Calculating how short-length cinema might set about to examine the experience of a tree that plays out in year-long cycles, this 24-minute study experiments with polylinear construction and polytemporal scaling of sound and image that were recorded during one 24-hour slice of street life in the span of a city block. 8K video (7680×4320) with 5.1 mix has been downsized to HD (1920×1080) with LtRt audio for this preview.
THE SOCIAL LIVES OF URBAN TREES is work-in-progress name for an experimental video project that merges environmental sensing with observational cinema techniques—inventing a cinéma vérité approach that takes cues from revelations that emerge from ongoing data capture. A series of video portraits of San Francisco street trees will explore the forms and qualities of public spaces created by individual trees, while using small programmable cameras and sensory apparatus to visualize and listen to the trees’ own perspectives regarding their environments and various other inhabitants with whom they share the territory.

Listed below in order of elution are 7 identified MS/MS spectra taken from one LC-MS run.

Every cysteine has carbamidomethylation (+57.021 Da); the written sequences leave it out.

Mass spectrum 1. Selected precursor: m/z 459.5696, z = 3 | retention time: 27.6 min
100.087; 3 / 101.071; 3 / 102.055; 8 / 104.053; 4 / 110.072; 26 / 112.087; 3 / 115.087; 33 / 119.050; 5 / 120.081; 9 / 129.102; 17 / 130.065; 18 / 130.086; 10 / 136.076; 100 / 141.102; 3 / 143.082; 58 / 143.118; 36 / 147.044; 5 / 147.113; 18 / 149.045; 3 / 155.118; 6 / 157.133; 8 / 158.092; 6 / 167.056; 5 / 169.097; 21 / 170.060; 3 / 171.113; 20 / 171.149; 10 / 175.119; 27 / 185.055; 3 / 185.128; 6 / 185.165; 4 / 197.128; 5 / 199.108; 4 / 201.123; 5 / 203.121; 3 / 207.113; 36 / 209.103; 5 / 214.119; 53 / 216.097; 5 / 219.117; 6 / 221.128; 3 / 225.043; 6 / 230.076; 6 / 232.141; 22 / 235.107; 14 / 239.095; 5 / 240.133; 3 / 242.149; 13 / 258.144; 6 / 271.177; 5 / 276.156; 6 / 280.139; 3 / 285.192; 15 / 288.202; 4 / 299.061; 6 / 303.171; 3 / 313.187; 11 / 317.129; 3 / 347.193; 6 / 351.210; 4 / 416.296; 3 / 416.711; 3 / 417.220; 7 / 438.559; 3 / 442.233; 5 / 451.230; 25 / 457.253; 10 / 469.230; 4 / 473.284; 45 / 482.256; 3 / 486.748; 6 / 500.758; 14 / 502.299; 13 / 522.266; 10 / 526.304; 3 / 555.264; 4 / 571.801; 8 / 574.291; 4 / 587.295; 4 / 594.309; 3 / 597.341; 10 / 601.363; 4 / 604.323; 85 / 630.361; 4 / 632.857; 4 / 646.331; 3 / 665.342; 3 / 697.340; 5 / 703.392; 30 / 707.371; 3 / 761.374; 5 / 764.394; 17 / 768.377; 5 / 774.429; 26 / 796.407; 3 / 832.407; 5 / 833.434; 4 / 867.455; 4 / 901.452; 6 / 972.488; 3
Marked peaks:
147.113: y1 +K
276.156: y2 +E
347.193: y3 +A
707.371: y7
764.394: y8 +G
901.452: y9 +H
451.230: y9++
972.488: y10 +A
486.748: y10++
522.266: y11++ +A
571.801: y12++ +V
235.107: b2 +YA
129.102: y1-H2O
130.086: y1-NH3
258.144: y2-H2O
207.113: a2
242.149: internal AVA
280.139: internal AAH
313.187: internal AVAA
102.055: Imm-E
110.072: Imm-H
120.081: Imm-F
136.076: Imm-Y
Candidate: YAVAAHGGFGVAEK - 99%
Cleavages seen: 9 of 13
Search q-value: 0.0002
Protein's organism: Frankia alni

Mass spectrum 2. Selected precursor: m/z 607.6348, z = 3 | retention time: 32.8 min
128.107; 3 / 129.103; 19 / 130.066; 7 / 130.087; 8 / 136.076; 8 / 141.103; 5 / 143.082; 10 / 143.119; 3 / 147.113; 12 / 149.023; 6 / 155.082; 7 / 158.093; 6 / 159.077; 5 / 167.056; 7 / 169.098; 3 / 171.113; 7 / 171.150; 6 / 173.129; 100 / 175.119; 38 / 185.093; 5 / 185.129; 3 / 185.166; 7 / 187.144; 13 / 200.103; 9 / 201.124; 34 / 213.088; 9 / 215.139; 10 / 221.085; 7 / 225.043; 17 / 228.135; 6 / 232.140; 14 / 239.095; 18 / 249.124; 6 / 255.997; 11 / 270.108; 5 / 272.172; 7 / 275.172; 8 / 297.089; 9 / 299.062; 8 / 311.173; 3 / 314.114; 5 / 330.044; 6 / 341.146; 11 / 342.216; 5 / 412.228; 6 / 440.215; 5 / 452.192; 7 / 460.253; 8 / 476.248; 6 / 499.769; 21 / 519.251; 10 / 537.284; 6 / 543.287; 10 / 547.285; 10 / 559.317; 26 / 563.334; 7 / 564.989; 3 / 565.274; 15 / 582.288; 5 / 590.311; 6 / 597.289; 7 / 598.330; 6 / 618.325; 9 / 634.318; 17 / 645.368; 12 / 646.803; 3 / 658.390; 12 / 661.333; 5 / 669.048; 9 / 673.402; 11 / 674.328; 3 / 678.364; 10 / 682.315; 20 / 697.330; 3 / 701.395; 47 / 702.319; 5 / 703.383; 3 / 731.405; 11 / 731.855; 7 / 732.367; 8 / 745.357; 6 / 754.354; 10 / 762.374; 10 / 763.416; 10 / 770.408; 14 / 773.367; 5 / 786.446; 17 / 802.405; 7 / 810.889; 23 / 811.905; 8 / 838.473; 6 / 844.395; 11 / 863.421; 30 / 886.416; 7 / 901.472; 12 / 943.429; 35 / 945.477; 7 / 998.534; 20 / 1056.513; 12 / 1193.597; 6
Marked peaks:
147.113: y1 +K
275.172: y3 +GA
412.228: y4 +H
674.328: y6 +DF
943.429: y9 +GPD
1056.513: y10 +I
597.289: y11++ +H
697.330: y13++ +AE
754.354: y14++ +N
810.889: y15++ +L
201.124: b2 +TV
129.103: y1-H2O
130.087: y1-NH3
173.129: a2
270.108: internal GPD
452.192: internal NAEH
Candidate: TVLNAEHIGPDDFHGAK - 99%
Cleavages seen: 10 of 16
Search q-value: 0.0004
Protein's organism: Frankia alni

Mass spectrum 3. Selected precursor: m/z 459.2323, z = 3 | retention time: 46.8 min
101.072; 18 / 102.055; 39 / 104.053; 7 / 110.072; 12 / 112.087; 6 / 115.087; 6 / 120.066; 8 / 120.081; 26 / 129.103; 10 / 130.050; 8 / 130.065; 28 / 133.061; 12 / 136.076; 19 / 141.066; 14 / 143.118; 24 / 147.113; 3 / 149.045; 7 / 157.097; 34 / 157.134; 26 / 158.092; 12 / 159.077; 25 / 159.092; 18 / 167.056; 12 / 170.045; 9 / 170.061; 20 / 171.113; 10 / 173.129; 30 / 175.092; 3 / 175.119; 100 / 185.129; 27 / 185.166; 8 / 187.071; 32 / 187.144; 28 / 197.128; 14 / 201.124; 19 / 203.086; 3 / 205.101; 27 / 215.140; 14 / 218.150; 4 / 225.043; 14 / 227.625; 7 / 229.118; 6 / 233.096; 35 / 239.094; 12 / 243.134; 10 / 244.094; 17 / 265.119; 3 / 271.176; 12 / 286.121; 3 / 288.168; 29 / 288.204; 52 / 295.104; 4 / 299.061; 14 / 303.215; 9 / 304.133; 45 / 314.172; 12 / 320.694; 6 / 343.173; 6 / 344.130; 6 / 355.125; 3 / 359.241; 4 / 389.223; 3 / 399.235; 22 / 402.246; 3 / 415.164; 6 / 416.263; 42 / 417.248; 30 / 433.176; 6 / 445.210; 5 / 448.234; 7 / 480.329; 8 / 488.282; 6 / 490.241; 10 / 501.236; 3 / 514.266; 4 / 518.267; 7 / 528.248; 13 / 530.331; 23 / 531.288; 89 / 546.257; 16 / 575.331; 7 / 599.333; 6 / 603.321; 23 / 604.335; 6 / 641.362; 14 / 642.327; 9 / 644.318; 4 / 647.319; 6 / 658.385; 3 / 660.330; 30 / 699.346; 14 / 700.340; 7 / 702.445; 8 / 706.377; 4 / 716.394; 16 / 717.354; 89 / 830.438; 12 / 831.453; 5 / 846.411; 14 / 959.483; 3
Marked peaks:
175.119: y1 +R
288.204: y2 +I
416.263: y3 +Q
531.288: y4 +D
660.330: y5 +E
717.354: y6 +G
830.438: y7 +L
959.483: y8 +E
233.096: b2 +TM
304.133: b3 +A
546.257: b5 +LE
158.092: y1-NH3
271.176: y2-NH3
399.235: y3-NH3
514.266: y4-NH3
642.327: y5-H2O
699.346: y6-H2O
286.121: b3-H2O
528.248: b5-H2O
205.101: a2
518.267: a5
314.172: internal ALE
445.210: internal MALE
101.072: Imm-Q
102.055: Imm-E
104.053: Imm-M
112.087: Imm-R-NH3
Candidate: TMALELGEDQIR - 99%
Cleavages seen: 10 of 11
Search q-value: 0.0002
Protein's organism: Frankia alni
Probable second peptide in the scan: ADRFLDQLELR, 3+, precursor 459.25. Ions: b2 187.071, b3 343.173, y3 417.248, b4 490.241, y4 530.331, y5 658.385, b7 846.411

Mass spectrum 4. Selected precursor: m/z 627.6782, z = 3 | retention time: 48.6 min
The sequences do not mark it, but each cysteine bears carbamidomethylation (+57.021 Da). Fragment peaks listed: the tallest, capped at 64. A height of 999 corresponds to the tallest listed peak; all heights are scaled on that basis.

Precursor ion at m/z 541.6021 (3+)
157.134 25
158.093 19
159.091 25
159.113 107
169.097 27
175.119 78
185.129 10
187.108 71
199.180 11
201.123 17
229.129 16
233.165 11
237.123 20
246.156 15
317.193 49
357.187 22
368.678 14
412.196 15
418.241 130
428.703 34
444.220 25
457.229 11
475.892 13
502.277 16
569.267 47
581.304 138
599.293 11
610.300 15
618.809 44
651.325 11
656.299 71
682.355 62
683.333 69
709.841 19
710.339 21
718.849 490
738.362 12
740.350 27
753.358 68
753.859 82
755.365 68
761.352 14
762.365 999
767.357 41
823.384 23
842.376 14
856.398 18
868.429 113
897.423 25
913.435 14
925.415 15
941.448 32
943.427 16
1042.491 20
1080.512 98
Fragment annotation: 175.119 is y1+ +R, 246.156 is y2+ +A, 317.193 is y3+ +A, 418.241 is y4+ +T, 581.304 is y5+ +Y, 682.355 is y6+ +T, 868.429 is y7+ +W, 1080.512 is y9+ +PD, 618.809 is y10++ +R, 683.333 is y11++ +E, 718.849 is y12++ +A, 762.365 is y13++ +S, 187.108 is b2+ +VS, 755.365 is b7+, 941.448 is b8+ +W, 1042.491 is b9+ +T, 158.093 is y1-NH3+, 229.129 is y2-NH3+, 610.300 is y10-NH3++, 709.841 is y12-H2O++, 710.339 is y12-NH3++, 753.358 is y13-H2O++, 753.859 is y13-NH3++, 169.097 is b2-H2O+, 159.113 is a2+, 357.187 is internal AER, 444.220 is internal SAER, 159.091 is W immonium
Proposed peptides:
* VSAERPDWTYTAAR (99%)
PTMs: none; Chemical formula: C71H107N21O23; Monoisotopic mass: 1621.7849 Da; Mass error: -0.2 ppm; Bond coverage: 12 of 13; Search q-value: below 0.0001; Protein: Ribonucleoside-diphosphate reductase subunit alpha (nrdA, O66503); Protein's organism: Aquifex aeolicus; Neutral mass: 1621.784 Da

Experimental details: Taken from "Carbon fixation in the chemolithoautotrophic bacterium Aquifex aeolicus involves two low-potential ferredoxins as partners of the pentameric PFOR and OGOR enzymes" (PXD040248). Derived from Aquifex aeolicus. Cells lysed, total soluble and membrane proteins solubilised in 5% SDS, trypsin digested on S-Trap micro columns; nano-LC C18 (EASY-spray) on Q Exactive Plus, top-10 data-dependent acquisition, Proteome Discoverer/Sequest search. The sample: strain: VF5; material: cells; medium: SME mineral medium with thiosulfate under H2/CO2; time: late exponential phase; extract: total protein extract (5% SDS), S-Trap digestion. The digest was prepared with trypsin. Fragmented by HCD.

In the course of the project, techniques were devised to capture and present actual synchronized production sound for time-lapse visuals. This is most clearly audible at the beginning and at the tail end of this video. It was discovered that multiple-timescale audio of particular events made the presentation more accessible. An example is the car-departure between 2:00 and 2:10. Actual production sound of this moment was placed into the edit at different timescales, and edited to produce an impression of “time-compressed car departure” whereas the actual 60x timecompression sounded more like a clik.
While it began as a piece about the trees specifically, during the audio editing and mixing process, which ultimately included several additional field sound gathering sessions to the location, it became a kind of study of the soundscape of this particular intersection: 24th and Folsom Streets in San Francisco’s Mission District.
You could listen without watching… I won’t tell.